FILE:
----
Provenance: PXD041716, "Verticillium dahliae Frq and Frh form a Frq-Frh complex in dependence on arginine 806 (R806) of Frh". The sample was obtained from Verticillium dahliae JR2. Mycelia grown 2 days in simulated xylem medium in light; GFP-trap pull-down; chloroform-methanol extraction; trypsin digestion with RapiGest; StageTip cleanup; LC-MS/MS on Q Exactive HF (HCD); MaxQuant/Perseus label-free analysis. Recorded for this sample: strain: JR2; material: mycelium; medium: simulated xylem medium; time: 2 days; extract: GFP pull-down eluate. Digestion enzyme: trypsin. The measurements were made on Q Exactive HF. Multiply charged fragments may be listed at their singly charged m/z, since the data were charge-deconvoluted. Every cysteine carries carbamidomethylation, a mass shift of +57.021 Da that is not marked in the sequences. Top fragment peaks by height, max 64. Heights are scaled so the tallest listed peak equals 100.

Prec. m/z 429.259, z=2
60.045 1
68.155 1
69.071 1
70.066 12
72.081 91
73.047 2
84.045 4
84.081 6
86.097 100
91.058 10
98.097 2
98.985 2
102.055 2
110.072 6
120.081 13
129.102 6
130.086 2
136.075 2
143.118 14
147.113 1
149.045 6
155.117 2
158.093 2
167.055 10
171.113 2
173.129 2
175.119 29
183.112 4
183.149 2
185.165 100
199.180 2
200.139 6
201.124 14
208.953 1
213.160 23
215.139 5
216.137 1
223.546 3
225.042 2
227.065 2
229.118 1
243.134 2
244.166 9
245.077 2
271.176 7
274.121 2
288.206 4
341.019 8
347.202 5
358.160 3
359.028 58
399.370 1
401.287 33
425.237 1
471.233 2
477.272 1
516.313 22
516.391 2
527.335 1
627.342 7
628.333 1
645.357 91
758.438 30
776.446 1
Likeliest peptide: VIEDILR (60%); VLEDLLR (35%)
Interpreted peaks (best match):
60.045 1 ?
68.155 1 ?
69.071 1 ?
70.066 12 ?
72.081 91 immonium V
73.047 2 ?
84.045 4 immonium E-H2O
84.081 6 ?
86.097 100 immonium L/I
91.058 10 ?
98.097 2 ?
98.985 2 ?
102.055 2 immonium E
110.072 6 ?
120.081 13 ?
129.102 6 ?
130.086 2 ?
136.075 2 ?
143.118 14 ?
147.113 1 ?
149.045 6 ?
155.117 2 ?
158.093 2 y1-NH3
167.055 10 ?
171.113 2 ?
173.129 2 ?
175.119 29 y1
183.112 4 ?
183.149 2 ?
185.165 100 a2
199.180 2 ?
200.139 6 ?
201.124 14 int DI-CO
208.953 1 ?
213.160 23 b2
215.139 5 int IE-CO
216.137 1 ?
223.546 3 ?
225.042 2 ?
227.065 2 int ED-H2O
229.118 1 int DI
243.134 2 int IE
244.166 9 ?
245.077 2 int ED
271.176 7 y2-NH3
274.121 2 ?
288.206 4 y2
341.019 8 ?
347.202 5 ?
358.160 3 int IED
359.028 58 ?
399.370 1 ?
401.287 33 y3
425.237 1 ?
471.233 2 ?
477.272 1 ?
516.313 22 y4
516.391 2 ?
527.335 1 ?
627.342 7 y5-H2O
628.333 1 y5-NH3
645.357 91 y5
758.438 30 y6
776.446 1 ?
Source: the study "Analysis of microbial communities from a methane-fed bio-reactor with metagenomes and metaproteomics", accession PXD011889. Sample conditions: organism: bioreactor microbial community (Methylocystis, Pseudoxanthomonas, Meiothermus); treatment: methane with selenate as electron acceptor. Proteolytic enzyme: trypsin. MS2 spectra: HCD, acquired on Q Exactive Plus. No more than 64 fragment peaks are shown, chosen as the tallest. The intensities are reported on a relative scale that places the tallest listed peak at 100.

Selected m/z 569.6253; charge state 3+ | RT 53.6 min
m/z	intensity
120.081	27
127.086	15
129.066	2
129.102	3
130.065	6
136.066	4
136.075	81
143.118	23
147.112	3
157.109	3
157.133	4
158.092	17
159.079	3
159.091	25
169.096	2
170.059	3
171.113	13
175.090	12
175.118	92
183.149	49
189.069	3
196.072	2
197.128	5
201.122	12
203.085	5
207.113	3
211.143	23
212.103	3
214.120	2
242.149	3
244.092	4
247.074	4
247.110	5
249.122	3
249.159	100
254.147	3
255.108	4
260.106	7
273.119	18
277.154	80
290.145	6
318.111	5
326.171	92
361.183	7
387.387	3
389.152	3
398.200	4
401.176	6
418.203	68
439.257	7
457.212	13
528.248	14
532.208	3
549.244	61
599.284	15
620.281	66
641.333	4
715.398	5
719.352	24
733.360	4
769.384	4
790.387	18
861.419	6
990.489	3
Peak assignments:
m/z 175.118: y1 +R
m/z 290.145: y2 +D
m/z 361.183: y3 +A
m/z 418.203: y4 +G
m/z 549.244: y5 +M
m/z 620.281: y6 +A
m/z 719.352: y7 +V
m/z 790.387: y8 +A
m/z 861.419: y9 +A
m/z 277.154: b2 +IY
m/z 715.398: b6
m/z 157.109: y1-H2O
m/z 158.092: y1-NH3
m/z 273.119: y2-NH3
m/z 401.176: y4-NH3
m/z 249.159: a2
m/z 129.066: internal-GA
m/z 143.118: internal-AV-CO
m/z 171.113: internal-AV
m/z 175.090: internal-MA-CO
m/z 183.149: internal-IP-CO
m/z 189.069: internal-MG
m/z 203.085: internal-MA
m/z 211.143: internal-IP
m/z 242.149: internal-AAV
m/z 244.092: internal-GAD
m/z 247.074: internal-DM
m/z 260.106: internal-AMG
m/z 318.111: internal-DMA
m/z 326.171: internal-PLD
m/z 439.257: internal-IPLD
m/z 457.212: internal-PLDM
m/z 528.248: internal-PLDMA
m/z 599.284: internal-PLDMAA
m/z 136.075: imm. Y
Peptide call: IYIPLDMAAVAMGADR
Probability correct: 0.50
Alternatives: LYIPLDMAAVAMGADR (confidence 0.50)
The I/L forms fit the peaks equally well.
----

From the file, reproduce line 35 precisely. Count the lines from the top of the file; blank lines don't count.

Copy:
201.124 14